As construction of I-480 Bridge enters new phase it was long-term planning that made expansion possible

Published: Sep. 6, 2022 at 5:42 PM EDT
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CLEVELAND, Ohio (WOIO) - It was in the 1970′s and the recently built Outer Belt Freeway, better known as 480, built on either side of the Cuyahoga Valley, was in need of a connection over the Valley.

There is nothing simple about building a mile long stretch of bridge over a river valley, but Ohio Department of Transportation planners and engineers did more than just engineer the bridge itself and we should all be thankful for that today.

“There was a plan at that time to put a bridge in the middle that’s why they were spaced the way that they were,” said Amanda McFarland of ODOT.

When the original two, 480 bridges were built engineers left just enough space between the bridges to build a third, 4 lane bridge, in case, as expected, population surged in the surrounding suburbs and traffic increased in the area which is exactly what happened.

50 years later, an ODOT project included resurfacing the older bridges and building a new bridge, right between the old bridges adding 2 lanes of traffic in each direction.

“There isn’t much space between these bridges, it’s less than 2 feet on both sides of that center bridge,” McFarland said.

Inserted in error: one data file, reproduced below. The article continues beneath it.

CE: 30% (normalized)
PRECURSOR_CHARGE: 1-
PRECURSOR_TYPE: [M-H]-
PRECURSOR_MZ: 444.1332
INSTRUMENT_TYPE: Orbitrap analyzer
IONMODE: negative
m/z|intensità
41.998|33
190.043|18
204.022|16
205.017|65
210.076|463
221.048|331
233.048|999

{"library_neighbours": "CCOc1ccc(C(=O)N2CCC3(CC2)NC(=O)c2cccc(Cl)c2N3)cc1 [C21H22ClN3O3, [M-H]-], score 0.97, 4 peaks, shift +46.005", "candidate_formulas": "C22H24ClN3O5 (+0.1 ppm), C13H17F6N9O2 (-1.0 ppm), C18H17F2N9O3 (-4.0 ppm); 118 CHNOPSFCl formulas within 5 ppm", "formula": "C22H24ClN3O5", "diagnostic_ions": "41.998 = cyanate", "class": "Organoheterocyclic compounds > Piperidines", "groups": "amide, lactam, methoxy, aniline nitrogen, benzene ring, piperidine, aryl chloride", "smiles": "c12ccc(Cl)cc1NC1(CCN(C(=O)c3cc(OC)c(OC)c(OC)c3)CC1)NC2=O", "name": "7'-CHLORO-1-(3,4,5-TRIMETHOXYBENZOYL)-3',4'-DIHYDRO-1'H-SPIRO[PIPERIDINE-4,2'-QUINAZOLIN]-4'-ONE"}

And now this project that started in the spring of 2018 is moving along, right on time, even through a pandemic and a global supply chain crisis.

Both of the older bridges have been re-surfaced and the new bridge has been built and now ODOT will begin a year long phase of building a barrier in the middle of the new bridge to separate east and west bound traffic, marking the pavement, putting up signs, and re-surfacing the transitions to the bridges.

The one mile long center bridge will carry two lanes of traffic, in each direction, as a bypass, to relieve congestion through the 77 interchange.

180,000 cars travel over the valley, every day, and soon that trip should be easier.

“I don’t think that bridge was ever intended to carry that many cars a day when it was built,” McFarland said.

But now 6 lanes in each direction should be able to handle the traffic flow and ease slow downs through one of the busiest areas in northeast Ohio, and all because enough thought was given 50 years ago to allow the space for another bridge to be built.